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United States Department of Agriculture

Agricultural Research Service


item Higgins, James
item Kerby, S - USAMRIID
item Trout, James
item Fayer, Ronald
item Xiao, L - CDC
item Fryauff, D - NAMRU-2

Submitted to: Journal of American Society for Tropical Medicine and Hygiene
Publication Type: Abstract Only
Publication Acceptance Date: November 1, 1999
Publication Date: November 1, 1999

Technical Abstract: Infection with the emerging protozoal pathogen, Cyclospora cayetanensis, has been linked to the consumption of fruits and vegetables. Obtaining appreciable numbers of oocysts from these foodstuffs has been difficult, however. One source of oocysts for experimental purposes is Indonesia, where US military personnel can acquire acute or chronic diarrheal disease, ,in which Cyclospora and Cryptosporidium oocysts are observed in the feces. We isolated oocysts from fecal specimens, obtained from these non-indigenous patients during their visits to clinics in Jakarta, and extracted DNA for use in PCR assays. Using the Relman et al. 18S rRNA nested PCr, we amplified nested product (294 bp) from 3 of 6 specimens. Sequencing of these products indicated >99% homologies with the published sequence of C. cayetanensis. More recently, we have had some success in amplifying a larger (1 kb) 18S rRNA fragment from another fecal specimen by ymodifying the PCR parameters. The results on ongoing efforts to characterize these isolates at the molecular level will be presented. Some Cyclospora patients had additional oocyst-like objects present in their feces, with light microscopy morphology similar to Cryptosporidium. We will present data on our attempts to characterize these Cryptosporidium isolates as well. Our results to date indicate that expatriates are important sources of C. cayetanensis oocysts that can be used for research efforts conduted in the United States.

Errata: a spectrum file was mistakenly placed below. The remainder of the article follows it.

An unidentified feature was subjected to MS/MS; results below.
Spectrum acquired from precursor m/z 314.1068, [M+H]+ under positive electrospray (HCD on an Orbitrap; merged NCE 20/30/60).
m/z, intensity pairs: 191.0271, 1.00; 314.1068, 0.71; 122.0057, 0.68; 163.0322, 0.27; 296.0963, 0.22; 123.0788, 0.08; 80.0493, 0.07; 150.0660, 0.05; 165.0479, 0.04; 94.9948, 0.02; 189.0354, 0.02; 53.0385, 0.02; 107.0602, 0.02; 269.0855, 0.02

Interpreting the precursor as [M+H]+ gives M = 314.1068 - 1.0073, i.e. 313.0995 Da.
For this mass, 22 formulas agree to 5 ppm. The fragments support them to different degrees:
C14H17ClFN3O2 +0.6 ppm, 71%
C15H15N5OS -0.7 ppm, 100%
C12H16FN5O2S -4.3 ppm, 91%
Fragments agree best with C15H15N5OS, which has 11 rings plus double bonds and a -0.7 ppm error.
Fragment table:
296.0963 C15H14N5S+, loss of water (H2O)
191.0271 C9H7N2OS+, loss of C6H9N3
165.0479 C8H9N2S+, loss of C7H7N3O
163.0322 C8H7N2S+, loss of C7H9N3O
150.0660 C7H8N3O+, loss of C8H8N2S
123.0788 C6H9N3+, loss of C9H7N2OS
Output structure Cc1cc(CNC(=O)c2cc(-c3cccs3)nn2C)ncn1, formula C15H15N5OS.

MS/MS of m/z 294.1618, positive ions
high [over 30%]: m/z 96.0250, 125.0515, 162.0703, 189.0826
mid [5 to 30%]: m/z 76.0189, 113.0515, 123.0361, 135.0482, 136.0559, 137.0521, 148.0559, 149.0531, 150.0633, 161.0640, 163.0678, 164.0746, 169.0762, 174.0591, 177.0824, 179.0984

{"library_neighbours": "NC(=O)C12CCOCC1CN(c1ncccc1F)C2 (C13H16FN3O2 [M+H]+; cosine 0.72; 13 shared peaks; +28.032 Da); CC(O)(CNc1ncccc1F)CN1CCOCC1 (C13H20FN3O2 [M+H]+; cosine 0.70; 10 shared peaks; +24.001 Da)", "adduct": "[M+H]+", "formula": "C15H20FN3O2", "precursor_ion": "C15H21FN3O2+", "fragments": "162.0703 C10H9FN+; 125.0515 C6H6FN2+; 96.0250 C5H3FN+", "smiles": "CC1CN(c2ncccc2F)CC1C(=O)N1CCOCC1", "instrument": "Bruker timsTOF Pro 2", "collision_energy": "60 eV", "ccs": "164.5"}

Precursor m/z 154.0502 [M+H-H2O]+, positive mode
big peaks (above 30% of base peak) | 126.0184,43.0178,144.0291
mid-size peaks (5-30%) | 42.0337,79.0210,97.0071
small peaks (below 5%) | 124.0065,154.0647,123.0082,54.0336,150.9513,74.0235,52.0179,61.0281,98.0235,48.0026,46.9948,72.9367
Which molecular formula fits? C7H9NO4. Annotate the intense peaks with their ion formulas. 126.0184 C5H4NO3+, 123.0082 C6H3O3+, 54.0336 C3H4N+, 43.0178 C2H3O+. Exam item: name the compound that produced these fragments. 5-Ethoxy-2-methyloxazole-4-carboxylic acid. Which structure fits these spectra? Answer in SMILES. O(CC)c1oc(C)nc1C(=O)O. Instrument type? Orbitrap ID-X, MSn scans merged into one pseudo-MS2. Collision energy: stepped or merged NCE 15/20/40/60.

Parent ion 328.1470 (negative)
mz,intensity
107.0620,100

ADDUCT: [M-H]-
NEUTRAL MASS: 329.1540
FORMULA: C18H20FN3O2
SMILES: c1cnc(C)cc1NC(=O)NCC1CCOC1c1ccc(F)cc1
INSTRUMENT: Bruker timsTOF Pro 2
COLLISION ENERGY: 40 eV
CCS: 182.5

Last Modified: 7/27/2016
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